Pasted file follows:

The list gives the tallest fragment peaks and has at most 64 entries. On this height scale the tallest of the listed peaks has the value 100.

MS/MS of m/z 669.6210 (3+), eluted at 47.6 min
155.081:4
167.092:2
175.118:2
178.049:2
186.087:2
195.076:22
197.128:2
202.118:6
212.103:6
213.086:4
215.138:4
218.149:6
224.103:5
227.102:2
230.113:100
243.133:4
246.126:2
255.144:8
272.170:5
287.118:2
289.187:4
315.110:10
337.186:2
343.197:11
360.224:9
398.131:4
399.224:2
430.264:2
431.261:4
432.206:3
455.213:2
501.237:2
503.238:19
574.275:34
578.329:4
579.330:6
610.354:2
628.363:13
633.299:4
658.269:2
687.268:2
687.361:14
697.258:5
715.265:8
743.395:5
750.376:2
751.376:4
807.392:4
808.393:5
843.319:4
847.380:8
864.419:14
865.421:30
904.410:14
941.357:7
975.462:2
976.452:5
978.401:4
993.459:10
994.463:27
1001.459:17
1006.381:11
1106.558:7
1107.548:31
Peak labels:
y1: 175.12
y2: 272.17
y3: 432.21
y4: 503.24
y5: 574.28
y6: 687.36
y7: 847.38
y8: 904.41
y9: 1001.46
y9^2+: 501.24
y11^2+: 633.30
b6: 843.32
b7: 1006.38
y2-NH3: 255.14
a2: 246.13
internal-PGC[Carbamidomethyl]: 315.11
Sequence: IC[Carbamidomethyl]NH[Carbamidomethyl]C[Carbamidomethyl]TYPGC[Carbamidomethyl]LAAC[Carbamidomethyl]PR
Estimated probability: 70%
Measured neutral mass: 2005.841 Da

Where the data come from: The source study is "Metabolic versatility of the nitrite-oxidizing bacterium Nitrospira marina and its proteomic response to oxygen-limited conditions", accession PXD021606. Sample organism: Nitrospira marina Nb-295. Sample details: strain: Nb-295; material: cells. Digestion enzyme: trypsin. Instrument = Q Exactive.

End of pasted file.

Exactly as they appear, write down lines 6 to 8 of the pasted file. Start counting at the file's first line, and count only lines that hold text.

178.049:2
186.087:2
195.076:22